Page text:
The history of what we call “OpenOffice” is complex and confusing. It started as a project of Sun corporation, to develop an office suit that was not Microsoft Office, to use internally. Later, a version became more generally available known as Star Office, but also, a version called “OpenOffice” soon became available as well. The current histories say that Star Office was commercial, but my memory is that it never cost money to regular users. I think the idea was that large corporations would pay, individuals not. This was all back around 2000, plus or minus a year or two.
In any event, the Open Office project built two things of great importance. First, it made a set of software applications roughly comparable to the key elements in Microsoft’s Office Suite, including a word processor, a spreadsheet, a presentation app, and, depending, something that draws and something that relates to databases.
The second thing it did was to create and develop an important open source document format.
But, believe it or not, in the world of software development and programming, even in the happy fuzzy world of OpenSource, there can be fights. And, not just the fun and tongue in cheek fights over which religion you are (vi vs. Linux). These fights often involve differences in points of view between megacorporations that get involved in OpenSource projects, and the unwashed masses of programmers contributing to such things. The majority of code is written and maintained by corporations, much of that in the hands of a very small number, but the contributions from individuals not linked to corporations is extremely important.
In the case of OpenOffice, the tensions were between the broader Office-interested development community and big corporations shifted in 2010 when Sun corporation which had always been involved in OO development, was purchased by Oracle Corporation. Oracle has not been friendly to OpenSource in the past, so the wider community freaked. There is a side plot here involving Java, which we will ignore. Oracle didn’t end up doing anything clearly bad against the OpenOffice project. But, they also ended up not doing anything good, either, which is essentially a death sentence for a project like this. Later in the same year, an organization called The Document Foundation was created and took on the job of forking OpenOffice.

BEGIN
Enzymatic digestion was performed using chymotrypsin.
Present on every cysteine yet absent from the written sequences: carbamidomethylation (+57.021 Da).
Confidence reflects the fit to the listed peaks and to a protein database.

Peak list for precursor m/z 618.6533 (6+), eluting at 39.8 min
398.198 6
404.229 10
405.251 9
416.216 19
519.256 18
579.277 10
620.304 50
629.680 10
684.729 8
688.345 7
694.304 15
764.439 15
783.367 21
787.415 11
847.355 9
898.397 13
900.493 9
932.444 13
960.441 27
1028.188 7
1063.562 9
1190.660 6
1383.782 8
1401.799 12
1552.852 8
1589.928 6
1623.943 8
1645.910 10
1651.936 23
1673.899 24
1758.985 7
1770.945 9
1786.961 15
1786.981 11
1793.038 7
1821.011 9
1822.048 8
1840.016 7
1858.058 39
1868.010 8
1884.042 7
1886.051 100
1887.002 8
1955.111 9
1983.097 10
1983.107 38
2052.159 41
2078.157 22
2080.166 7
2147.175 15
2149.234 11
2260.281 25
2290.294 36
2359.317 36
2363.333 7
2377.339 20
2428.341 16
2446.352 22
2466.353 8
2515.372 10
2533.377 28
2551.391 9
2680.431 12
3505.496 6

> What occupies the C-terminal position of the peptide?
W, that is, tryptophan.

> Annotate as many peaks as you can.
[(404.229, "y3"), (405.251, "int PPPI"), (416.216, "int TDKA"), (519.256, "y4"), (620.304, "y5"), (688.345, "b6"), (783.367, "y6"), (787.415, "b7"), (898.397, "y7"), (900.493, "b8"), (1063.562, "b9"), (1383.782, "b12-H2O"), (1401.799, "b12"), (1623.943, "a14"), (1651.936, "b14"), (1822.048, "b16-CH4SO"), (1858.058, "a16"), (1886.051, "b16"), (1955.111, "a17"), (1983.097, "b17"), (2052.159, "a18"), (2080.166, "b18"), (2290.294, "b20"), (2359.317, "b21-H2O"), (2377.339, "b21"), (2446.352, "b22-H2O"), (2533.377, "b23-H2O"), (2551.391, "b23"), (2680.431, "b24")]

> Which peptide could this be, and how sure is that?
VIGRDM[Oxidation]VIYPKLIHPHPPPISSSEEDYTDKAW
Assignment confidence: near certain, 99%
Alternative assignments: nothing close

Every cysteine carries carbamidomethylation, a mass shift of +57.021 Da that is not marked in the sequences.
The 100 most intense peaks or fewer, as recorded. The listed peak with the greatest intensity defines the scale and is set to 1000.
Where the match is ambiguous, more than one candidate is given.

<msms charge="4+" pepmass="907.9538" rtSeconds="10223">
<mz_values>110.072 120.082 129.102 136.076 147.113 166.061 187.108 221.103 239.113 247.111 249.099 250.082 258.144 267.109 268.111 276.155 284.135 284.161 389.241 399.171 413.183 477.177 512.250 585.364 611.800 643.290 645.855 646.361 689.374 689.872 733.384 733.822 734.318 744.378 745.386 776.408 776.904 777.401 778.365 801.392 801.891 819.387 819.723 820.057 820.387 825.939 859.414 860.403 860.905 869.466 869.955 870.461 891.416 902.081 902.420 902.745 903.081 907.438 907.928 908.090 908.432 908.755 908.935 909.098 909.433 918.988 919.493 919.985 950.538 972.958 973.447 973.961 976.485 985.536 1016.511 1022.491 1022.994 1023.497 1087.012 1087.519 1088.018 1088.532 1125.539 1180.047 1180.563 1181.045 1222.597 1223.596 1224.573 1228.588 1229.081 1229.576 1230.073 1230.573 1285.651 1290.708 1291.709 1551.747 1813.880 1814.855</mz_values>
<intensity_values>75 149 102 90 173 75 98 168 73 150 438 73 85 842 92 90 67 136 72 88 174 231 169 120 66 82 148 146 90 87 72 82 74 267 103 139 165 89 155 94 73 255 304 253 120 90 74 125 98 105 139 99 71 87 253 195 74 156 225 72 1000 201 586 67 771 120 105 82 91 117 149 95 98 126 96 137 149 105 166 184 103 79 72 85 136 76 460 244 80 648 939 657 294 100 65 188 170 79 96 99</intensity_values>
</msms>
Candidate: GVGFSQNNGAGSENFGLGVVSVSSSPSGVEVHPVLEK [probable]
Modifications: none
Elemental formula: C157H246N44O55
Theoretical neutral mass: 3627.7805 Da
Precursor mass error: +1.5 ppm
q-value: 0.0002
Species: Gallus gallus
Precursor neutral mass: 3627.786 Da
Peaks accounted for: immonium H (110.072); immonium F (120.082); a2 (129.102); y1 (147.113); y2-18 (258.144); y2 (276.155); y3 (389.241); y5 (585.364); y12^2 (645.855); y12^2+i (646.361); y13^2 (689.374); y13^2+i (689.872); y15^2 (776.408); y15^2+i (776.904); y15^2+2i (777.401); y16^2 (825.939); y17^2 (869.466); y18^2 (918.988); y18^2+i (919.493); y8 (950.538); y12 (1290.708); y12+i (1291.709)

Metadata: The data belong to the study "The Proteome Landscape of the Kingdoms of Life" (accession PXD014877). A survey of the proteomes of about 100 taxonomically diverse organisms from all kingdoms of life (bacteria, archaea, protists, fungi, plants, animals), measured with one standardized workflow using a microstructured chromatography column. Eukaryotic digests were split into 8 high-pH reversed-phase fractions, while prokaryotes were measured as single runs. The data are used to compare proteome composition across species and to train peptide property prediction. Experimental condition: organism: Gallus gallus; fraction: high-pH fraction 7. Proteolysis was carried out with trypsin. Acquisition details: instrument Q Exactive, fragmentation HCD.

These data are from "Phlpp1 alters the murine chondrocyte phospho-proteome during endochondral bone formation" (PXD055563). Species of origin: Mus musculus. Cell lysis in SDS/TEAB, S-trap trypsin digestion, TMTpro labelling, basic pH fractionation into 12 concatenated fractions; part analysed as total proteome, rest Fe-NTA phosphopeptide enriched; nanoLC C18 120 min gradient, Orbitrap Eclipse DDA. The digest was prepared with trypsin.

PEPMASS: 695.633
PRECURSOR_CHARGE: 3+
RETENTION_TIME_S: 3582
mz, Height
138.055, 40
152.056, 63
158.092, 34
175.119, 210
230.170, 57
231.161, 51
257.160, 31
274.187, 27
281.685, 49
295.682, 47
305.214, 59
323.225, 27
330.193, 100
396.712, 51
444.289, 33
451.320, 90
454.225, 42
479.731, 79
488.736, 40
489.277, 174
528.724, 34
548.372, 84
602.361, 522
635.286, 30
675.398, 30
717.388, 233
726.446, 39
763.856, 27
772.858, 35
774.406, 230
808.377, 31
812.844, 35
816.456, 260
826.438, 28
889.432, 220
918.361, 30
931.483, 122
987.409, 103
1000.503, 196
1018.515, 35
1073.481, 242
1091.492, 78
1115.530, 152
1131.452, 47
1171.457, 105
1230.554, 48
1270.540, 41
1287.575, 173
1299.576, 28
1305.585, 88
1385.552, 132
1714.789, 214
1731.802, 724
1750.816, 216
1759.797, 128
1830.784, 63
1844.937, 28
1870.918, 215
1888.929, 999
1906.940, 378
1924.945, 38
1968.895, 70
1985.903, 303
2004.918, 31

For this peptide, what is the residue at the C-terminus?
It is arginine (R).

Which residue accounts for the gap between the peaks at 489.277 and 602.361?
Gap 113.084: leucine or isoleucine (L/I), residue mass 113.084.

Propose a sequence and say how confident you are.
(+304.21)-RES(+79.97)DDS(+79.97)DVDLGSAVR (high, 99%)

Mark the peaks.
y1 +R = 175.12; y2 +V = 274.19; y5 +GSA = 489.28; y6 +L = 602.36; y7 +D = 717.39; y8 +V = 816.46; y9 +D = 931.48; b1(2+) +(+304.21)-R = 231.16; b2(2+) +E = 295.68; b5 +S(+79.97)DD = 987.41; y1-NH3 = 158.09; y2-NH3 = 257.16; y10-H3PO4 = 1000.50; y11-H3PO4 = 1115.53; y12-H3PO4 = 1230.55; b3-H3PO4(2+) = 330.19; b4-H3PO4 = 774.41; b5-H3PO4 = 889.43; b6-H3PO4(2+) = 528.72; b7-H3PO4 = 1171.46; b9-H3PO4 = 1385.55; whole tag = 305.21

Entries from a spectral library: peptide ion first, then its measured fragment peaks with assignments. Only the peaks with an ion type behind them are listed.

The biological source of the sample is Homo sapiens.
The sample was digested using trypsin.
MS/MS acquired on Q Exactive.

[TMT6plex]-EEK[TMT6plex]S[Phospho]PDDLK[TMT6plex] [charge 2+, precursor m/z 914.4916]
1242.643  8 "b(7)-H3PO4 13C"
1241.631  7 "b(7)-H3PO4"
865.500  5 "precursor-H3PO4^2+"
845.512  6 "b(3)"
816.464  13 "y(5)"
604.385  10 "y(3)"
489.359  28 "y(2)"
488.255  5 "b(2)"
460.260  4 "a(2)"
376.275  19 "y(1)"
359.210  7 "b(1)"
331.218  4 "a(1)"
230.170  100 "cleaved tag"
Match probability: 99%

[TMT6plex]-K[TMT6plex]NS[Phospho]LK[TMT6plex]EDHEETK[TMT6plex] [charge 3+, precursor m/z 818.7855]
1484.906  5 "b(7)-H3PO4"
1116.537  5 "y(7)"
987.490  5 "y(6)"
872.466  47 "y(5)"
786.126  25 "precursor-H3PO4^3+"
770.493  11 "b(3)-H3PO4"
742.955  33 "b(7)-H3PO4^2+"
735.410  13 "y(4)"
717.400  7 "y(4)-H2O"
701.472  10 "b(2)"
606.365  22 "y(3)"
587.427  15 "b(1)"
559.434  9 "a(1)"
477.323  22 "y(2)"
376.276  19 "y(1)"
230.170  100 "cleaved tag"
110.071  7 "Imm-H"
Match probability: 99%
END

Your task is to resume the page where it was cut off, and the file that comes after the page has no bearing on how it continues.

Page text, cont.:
Forking is where a given lineage of software is split to create an alternative. Sometimes this is to bring some software in a different direction, perhaps for a more specialized use. Sometimes it is a way of resolving conflict, much as hunter gatherers undergo fission and fusion in their settlement patterns, by separating antagonists or putting a distinct wall between antagonistic goals. In this case, while the latter is probably part of it, the main reason for the fork and its main effect was to get the project under the control of an active development community so work could be continued before the project stagnated.
That fork became known as LibreOffice. For some time now, it has been recommended that if you are going to install an OpenSource office suite on your Windows, Linux, or Apple Computer, it should be LibreOffice.
One could argue that the OpenOffice suit or its analog (earlier, Star office, later the LibreOffice fork) is the most important single project in OpenSource, because an office suite is a key part of almost all desktop computer configurations. Of course, most servers don’t need or require an office suite, and there, web servers and database servers, and a few other things, are more important. But to the average end user (in business or private life) being able to open up a “Word Document” (a term misapplied to the category of “wordprocessor document”), or to run a spreadsheet, or to make a presentation, etc. is essential, and that is what an office suit provides. OpenOffice was comparable to Microsoft Office, and now, LibreOffice is comparable to Microsoft Office. By some accounts, better, though many Microsoft Office users have, well, a different religion.
Now, it is being reported that the mostly ignored, maligned by some, historically important yet now out of date OpenOffice project is about to byte the dust. As it were.
Dennis Hamilton, VP of the group that runs OpenOffice, “… proposed a shutdown of OpenOffice as one option if the project could not meet the goals it had set. ‘My concern is that the project could end with a bang or a whimper. My interest is in seeing any retirement happen gracefully. That means we need to consider it as a contingency. For contingency plans, no time is a good time, but earlier is always better than later.'” [Source]
Approximately 160 million copies of LibreOffice have been downloaded to date. The closing of the OpenOffice project, should that happen, will probably have little effect on LibreOffice, since most people had already walked away from the venerable old but flawed grandaddy of OO Suites.